Award Season

2020 North American Car, Truck, SUV of the Year Announced

The North American Car, Truck, and SUV of the Year were announced today in Detroit.

Photo courtesy of Fiat Chrysler Automobiles N.V.

A classic, a formidable newcomer, and a retro-inspired modern truck took top honors at this year's North American Car, Truck, SUV of the year awards today in Detroit. The winners are:

2020 North American Car of the Year: Chevrolet Corvette

2020 Chevrolet Corvette

Photo courtesy of Chevrolet

The Chevrolet Corvette has been completely redesigned for the 2020 model year. It features a new mid-engine V8 powertrain and a sleek interior unlike anything else in the Chevy lineup.

2020 North American Truck of the Year: Jeep Gladiator

2020 Jeep Gladiator

Photo courtesy of Fiat Chrysler Automobiles N.V.

The Jeep Gladiator is more than just a Wrangler with a bed. It's a formidable truck in its own right, delivering the power and capability drivers are looking for. It also retains much of the look of the Wrangler, something brand enthusiasts were hoping for.

2020 North American SUV of the Year: Kia Telluride

2020 Kia Telluride

Photo courtesy of Kia Motors

The American-made Kia Telluride arrived in advertisements during the Super Bowl and the public's appetite for the model was whetted. It's gone on to be a serious contender in the three-row SUV class, showing just what Kia is capable of producing.

AutomotiveMap's Sue Mead is a NACTOY juror. You can read her review of the 2020 Chevrolet Corvette here.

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Nuts & Bolts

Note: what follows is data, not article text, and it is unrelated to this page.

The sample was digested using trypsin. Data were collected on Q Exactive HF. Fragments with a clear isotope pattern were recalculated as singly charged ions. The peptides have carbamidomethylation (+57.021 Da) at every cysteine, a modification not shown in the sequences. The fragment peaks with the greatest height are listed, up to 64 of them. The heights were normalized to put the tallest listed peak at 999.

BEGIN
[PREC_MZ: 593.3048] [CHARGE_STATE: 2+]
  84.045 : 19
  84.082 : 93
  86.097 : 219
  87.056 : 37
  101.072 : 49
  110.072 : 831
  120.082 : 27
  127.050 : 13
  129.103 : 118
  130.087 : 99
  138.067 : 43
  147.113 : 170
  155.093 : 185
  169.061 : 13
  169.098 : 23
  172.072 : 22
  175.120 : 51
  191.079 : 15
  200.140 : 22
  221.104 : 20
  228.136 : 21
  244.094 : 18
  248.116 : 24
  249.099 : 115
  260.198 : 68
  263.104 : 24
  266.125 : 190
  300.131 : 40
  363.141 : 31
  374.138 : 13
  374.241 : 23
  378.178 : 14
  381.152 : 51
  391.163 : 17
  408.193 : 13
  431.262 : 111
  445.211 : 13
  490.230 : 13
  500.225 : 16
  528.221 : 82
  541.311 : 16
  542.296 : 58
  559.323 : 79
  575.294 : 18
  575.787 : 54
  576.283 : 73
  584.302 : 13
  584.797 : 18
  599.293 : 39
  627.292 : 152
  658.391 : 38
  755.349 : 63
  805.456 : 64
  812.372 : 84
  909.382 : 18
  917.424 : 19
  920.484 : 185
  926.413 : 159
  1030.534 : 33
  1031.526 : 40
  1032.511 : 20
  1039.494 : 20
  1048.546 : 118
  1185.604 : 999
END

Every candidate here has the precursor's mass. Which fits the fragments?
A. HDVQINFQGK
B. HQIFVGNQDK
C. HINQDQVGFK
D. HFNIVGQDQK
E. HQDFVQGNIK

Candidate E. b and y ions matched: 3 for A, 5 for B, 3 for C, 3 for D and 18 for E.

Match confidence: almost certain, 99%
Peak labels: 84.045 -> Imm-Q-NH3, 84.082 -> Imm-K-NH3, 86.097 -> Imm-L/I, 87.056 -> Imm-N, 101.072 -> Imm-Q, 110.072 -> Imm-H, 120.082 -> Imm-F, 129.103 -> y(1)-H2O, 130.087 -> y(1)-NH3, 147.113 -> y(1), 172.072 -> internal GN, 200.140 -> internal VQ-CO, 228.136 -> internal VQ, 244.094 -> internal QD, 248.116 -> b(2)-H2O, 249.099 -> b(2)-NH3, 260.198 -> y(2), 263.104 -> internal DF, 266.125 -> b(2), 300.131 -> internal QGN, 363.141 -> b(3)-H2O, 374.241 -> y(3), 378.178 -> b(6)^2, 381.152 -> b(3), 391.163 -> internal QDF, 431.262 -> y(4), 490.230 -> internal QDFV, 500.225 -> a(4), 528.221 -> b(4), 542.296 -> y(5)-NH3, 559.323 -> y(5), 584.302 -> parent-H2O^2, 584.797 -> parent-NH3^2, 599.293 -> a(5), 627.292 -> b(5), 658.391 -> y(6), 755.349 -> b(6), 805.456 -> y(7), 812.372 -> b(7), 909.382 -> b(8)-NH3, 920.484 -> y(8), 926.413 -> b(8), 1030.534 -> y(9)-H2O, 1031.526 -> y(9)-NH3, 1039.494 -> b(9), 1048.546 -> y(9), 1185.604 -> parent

The series follows unique road tripping experiences.

Photo courtesy of Hyundai Motor America

Hyundai, an automaker that has recently pushed the power of family travel with the launch of the Palisade three-row SUV, has teamed up with Tastemade for a four-part originally programming series.

One out of ten Americans has never left their birth state. "The Un-Adventurers" will follow the story of an American who leaves their home state for the first time ever to embark on a road trip that they've always dreamed about.

Hyundai Tastemade The Un-Adventurers series Hyundai and Tastemade will present the show on the Tastemade streaming platform.Photo courtesy of Hyundai Motor America

The subjects of the series will drive a Santa Fe, Tucson, Kona, and Palisade. "We are excited to share the personal and emotional journeys of these 'Un-Adventurers,' and showcase the comfort and reliability of our vehicles as each participant experiences America beyond their states' borders," said Angela Zepeda, chief marketing officer, Hyundai Motor America.

The adventures follow the participants across state lines, venturing into and out of Georgia, Tennessee, and Kentucky, among others. They take back roads, highways, and everything in between seeing the ocean, farmland, charming small towns, and cities. Activities enjoyed include an air boat ride, going on-stage at The Laughing Skull in Atlanta, and spending time at the beach.

The Santa Fe, Tucson, and Kona are two-row SUVs that come with varying amounts of legroom in the second row. The Kona is the tightest fit. The Palisade is a large SUV, built on the same platform as the Kia Telluride, but delivering a more elegant interior and refined ride.

The series will debut on June 3 across Tastemade's streaming network. Check out the trailer below.